“Blessed are those who mourn, for they will be comforted.” Essentially, from a wisdom perspective, this second beatitude is talking about vulnerability and flow. When we mourn (and we’re talking about true mourning here, not complaining or self pity) we are in a state of freefall, our heart reaching out toward what we have seemingly lost but cannot help loving anyway. To mourn is by definition to live between the realms. “Practice the wound of love,” writes Ken Wilber in Grace and Grit, his griping personal story of loss and transformation. “Real love hurts; real love makes you totally vulnerable and open; real love will take you far beyond yourself, and therefore real love will devastate you.” Mourning is indeed a brutal form of emptiness. But in this emptiness, if we can remain open, we discover that a mysterious “something” does indeed reach back to comfort us; the tendrils of our grief trailing out into the unknown become intertwined in a greater love that holds all things together. To mourn is to touch directly the substance of divine compassion. And just as ice must melt before it can begin to flow, we, too, must become liquid before we can flow into the larger mind. Tears have been a classic spiritual way of doing this. –Cynthia Bourgeault, The Wisdom Jesus; transforming heart and mind – a new perspective on Christ and his message (Shambhala, 2008) page 43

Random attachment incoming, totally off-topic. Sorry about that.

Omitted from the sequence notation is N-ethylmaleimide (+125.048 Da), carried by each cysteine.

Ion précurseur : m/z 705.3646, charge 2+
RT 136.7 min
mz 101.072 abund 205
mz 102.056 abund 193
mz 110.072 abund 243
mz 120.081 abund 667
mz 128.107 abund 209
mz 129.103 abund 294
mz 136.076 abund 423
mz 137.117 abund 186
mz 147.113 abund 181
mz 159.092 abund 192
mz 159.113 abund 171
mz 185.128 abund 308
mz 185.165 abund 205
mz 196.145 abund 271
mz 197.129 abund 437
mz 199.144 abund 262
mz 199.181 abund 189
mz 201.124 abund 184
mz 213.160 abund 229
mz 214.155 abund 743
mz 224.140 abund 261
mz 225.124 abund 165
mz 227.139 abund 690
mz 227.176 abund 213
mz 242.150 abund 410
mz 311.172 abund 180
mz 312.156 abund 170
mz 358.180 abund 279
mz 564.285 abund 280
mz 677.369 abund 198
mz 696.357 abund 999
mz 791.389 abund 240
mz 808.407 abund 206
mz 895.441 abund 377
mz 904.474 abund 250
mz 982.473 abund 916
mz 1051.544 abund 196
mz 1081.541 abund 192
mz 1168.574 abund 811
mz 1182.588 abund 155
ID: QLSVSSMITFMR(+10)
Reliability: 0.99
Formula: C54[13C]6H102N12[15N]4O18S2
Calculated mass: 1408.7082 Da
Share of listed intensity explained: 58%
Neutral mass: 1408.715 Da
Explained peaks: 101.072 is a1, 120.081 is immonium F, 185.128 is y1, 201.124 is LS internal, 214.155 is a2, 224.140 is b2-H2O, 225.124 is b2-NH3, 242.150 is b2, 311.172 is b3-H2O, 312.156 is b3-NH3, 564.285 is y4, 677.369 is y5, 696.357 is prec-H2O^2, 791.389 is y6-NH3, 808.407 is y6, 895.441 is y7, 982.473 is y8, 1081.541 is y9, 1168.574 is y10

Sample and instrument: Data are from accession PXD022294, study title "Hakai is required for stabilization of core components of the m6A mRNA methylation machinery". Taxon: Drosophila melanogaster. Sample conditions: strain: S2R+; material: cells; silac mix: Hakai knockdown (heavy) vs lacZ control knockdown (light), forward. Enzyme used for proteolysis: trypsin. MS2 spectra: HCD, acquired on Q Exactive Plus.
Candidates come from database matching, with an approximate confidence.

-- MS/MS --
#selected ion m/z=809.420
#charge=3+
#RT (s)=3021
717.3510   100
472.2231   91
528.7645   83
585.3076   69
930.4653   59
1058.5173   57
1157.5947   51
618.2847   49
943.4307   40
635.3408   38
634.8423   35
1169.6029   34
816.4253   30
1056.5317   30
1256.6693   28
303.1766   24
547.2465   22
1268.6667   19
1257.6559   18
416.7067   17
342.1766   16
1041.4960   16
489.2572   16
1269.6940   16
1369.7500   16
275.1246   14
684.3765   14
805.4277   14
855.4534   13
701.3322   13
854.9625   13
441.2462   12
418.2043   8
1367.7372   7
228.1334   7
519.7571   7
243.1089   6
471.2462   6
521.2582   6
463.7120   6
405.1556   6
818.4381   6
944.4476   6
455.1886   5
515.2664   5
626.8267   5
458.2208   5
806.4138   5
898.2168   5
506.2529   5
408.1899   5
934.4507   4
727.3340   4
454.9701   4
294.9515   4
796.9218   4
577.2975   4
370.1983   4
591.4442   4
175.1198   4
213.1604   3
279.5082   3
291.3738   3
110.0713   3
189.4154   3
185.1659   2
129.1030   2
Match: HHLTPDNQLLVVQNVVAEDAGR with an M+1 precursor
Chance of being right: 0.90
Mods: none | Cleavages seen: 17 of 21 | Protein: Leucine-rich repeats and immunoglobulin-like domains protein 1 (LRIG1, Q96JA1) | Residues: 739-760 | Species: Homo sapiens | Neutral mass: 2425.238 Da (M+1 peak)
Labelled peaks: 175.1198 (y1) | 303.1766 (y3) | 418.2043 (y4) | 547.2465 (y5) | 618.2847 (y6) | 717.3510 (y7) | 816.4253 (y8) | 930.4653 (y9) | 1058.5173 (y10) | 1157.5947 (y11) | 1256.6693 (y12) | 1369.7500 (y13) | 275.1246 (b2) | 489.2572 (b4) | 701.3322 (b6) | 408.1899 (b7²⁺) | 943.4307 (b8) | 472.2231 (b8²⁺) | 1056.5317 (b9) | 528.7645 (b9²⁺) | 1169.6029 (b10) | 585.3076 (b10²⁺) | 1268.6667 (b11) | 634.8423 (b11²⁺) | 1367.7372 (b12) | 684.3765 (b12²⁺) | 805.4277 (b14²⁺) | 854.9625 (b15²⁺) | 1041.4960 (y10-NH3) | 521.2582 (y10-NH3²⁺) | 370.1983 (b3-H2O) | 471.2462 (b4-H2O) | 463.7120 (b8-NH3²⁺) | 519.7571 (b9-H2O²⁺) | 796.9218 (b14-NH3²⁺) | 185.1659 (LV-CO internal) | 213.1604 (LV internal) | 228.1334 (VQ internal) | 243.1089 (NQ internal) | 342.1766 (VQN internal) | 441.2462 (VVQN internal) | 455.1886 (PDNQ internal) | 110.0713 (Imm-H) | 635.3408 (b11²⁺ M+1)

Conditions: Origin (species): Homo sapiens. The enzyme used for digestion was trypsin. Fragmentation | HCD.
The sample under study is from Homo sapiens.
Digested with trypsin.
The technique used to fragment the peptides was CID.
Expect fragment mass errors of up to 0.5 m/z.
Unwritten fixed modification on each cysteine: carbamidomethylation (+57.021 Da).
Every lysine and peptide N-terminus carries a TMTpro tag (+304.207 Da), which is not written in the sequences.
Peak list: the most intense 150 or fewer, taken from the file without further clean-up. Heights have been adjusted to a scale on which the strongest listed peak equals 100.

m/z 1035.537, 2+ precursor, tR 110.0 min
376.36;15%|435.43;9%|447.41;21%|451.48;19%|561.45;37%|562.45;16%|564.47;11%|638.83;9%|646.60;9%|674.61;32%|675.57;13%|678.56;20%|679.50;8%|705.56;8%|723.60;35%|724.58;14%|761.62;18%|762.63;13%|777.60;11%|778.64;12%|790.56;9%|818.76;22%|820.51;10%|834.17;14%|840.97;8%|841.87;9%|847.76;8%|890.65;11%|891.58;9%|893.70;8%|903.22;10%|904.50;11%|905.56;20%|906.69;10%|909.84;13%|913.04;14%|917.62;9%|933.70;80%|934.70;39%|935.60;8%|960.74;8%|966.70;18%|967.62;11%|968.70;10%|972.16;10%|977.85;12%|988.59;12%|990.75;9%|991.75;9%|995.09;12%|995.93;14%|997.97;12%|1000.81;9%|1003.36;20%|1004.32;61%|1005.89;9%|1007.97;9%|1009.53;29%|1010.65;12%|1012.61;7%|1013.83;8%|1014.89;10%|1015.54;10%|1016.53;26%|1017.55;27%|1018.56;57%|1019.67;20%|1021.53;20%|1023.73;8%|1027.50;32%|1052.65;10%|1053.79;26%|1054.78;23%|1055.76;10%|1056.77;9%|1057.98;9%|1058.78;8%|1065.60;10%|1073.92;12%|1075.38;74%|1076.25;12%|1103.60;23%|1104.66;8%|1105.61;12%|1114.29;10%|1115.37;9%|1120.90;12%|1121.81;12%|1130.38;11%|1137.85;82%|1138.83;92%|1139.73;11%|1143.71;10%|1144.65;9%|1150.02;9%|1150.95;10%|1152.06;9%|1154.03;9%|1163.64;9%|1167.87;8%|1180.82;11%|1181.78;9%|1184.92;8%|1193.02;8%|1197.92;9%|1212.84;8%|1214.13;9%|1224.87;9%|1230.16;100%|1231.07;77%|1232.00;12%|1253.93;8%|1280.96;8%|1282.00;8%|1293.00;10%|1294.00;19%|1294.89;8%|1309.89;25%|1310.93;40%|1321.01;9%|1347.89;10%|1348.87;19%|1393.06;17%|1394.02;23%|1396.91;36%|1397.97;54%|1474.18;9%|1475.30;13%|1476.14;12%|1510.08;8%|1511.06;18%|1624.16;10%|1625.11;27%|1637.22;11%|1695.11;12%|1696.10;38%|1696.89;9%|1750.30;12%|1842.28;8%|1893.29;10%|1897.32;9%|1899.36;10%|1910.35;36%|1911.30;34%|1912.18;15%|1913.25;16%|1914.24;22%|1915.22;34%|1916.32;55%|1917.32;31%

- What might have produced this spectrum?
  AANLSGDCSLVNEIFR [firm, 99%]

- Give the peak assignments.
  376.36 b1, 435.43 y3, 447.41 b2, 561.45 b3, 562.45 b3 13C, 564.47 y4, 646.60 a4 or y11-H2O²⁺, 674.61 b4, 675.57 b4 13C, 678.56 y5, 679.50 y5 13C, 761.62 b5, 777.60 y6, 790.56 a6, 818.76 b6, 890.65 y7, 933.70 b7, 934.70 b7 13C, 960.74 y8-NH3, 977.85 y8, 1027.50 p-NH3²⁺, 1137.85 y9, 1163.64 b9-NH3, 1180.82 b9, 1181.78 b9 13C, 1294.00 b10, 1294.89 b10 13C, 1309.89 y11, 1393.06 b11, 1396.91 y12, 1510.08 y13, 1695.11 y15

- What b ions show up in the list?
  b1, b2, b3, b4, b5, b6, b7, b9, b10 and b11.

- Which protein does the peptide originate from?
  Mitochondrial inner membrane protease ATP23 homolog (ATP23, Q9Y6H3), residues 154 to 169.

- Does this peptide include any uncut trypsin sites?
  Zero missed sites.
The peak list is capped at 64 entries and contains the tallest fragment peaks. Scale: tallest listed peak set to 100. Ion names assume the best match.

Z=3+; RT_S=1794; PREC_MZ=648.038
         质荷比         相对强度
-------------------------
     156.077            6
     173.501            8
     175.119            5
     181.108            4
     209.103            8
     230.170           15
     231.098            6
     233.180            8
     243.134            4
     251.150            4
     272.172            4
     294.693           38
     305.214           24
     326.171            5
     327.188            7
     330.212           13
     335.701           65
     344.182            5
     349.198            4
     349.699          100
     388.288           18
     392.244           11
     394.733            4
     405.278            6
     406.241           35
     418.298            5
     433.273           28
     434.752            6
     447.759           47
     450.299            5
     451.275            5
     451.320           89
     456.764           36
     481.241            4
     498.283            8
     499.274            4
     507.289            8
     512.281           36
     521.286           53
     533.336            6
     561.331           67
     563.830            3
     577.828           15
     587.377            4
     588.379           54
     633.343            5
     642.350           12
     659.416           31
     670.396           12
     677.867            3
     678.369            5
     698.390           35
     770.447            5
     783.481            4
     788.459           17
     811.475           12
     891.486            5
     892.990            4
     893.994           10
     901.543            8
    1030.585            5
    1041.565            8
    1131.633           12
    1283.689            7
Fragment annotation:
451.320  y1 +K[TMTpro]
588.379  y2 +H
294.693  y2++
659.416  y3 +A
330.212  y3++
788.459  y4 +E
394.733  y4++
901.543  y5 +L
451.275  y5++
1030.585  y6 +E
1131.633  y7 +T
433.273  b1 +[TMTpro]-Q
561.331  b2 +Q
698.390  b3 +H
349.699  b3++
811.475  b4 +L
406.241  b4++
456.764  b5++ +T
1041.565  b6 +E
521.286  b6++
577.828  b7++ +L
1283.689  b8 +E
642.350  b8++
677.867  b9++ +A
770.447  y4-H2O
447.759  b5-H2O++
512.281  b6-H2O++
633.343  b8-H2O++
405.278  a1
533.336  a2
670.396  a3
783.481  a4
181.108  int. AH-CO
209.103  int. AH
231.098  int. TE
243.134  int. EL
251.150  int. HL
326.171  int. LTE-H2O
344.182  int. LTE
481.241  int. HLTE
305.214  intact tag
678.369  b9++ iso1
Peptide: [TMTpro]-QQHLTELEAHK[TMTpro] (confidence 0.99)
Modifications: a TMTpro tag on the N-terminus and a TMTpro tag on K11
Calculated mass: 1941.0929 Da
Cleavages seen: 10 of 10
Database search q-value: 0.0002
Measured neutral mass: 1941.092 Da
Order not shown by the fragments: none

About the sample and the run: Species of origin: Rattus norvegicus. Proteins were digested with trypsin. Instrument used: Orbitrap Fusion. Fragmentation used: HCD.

I read this (and all of her chapter 3, “The Kingdom of Heaven is within You.”) after Fr. Victor Kischak’s sermon at Wednesday’s mass on The Beatitudes (Matthew 5: 1-12) These eight short sayings lay out Jesus’ s core teachings in a wonderfully concentrated and compelling format. His commentary was truly inspirational leaving me wanting more. Cynthia’ book filled that need – it reinforced what Fr Kischak’s sermon was preaching.